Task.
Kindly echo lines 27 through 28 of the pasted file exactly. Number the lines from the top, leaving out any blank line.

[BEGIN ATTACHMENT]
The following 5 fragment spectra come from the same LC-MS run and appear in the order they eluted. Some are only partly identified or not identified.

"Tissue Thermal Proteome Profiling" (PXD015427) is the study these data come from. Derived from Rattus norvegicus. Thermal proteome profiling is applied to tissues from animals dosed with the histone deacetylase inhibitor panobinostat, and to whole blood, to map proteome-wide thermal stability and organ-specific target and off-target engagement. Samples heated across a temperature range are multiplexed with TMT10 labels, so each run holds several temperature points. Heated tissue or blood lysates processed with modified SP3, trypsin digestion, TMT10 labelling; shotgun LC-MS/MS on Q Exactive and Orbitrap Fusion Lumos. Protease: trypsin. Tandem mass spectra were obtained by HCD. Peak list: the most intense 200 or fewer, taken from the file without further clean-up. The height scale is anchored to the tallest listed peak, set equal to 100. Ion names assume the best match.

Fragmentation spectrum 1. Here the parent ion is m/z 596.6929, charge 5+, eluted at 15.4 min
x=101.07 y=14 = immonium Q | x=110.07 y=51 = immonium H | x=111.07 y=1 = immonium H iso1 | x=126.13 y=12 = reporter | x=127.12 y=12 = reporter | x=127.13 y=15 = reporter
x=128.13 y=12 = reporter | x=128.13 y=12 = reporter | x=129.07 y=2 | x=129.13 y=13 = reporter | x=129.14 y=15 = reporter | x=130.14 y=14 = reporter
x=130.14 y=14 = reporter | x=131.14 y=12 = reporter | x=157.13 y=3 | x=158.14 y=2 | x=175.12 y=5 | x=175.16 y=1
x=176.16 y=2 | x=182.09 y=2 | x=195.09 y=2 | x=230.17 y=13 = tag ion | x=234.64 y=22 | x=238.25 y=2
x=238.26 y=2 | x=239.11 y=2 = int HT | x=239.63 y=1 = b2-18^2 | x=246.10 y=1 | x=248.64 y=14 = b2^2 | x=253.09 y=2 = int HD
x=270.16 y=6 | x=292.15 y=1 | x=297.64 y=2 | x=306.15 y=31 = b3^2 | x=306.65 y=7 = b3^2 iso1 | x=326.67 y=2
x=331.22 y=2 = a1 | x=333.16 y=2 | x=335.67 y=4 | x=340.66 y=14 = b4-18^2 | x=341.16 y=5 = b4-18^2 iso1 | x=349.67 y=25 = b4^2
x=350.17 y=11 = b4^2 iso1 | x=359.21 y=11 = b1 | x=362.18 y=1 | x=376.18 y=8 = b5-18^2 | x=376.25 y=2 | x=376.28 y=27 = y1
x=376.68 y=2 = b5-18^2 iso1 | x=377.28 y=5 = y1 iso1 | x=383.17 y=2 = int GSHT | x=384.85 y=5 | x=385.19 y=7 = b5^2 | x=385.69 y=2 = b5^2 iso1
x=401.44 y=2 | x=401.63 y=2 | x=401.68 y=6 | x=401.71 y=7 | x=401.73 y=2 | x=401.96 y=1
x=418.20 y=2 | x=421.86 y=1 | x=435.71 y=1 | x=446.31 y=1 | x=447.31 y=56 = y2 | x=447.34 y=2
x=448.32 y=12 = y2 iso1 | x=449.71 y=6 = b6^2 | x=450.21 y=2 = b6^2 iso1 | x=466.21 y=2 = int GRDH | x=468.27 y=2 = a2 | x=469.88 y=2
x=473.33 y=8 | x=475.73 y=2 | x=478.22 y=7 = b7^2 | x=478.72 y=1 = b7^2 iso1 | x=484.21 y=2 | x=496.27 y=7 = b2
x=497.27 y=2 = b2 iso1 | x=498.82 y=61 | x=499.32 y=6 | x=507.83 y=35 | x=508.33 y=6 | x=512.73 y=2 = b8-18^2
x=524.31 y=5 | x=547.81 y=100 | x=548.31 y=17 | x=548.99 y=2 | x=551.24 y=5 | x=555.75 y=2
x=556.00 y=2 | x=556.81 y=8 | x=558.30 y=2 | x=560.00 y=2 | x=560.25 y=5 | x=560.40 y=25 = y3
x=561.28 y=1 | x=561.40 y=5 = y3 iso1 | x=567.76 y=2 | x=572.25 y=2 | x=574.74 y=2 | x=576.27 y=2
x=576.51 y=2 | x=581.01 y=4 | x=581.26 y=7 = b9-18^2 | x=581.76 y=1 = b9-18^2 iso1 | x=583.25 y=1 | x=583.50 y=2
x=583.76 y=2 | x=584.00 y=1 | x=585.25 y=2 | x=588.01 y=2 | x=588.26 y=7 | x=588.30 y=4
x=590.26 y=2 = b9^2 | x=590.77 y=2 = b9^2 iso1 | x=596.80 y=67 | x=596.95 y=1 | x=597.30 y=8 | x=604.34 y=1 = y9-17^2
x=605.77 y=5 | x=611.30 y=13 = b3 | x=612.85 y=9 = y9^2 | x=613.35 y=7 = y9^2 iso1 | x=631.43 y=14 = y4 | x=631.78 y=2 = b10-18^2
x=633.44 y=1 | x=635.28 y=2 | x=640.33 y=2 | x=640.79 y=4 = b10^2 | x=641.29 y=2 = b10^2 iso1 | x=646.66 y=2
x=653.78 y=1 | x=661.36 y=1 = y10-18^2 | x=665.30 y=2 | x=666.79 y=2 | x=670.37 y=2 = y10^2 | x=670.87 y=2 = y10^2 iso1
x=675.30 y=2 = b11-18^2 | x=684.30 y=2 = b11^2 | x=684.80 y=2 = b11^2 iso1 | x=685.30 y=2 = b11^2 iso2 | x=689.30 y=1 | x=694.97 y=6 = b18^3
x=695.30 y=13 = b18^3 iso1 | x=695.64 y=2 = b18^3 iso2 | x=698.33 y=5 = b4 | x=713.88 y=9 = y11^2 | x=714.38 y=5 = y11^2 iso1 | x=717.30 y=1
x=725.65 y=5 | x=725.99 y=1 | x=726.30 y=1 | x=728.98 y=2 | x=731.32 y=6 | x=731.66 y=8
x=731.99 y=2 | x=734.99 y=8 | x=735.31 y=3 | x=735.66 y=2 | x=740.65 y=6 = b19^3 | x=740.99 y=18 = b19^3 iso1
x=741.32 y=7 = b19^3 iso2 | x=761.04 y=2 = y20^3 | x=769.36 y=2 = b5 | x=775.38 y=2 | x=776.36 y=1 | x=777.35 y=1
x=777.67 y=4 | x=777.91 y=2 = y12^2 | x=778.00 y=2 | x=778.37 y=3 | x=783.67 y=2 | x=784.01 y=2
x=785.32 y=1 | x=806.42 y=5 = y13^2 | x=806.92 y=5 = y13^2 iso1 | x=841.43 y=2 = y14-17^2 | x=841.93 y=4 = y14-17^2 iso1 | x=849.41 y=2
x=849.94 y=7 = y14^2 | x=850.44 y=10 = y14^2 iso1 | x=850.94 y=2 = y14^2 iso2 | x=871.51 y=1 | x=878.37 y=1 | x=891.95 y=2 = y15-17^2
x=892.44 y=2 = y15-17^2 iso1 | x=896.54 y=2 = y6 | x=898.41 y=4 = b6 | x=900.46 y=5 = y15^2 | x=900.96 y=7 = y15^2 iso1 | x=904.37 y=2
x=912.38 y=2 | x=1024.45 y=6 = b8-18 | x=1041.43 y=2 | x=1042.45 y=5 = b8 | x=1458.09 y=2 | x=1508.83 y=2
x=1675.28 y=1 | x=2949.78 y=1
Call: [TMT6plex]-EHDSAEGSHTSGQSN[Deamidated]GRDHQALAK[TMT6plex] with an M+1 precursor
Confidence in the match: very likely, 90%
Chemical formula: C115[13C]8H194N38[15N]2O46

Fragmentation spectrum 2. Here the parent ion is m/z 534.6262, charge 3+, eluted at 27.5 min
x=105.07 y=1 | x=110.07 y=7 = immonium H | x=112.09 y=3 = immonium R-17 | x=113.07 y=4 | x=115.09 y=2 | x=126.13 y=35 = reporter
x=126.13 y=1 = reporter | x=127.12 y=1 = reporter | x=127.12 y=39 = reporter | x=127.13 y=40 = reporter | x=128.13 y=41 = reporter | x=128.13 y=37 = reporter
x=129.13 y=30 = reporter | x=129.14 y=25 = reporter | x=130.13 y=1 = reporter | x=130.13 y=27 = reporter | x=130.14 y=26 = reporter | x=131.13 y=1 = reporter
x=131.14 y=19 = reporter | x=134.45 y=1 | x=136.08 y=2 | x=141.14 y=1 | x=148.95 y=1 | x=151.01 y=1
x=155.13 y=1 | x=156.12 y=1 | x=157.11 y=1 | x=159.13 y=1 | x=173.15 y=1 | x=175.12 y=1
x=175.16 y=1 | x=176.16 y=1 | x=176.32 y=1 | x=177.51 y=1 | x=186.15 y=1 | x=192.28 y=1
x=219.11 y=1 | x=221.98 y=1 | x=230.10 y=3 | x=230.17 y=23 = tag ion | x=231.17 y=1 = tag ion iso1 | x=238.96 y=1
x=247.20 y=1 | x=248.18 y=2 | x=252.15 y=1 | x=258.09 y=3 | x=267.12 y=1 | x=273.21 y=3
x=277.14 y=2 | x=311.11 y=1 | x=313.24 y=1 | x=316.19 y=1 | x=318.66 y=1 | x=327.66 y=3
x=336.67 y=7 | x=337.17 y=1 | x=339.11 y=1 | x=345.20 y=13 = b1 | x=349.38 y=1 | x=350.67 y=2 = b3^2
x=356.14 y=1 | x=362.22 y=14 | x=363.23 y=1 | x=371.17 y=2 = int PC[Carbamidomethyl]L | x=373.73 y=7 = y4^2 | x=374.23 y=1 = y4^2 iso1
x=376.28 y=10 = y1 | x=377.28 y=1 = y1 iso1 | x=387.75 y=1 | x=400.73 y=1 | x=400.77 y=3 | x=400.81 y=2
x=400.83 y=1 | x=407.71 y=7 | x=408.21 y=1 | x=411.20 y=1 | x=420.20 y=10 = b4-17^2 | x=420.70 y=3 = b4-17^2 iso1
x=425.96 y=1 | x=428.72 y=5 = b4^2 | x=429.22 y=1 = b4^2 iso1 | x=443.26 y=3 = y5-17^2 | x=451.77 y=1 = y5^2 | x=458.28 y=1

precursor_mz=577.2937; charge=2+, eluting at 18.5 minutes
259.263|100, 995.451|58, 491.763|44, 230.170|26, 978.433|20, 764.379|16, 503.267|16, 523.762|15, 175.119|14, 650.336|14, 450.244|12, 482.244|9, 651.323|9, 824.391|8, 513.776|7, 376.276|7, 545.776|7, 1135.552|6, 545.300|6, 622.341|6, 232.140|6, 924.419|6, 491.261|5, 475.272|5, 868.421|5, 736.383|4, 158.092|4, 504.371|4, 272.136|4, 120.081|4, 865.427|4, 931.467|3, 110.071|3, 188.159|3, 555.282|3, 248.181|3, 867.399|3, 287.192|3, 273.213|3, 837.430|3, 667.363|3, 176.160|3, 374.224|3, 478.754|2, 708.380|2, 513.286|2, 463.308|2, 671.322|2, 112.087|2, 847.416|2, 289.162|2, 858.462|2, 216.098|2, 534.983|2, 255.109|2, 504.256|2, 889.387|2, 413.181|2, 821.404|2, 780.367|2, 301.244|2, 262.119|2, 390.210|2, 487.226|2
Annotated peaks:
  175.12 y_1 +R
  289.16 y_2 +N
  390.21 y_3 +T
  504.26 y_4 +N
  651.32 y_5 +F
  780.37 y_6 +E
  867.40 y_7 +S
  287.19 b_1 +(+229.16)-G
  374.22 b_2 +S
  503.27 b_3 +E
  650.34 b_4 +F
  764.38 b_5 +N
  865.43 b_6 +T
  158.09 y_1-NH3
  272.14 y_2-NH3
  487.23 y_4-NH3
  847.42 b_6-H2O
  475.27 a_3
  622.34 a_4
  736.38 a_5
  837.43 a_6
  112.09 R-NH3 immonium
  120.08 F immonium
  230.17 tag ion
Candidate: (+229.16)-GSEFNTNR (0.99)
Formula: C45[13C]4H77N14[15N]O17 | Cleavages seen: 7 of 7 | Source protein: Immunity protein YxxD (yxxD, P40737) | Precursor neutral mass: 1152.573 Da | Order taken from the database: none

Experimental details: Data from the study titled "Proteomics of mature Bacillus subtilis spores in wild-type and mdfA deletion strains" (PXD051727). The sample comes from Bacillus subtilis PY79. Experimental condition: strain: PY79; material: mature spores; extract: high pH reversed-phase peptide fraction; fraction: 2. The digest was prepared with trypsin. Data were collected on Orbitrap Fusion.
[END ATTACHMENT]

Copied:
x=675.30 y=2 = b11-18^2 | x=684.30 y=2 = b11^2 | x=684.80 y=2 = b11^2 iso1 | x=685.30 y=2 = b11^2 iso2 | x=689.30 y=1 | x=694.97 y=6 = b18^3
x=695.30 y=13 = b18^3 iso1 | x=695.64 y=2 = b18^3 iso2 | x=698.33 y=5 = b4 | x=713.88 y=9 = y11^2 | x=714.38 y=5 = y11^2 iso1 | x=717.30 y=1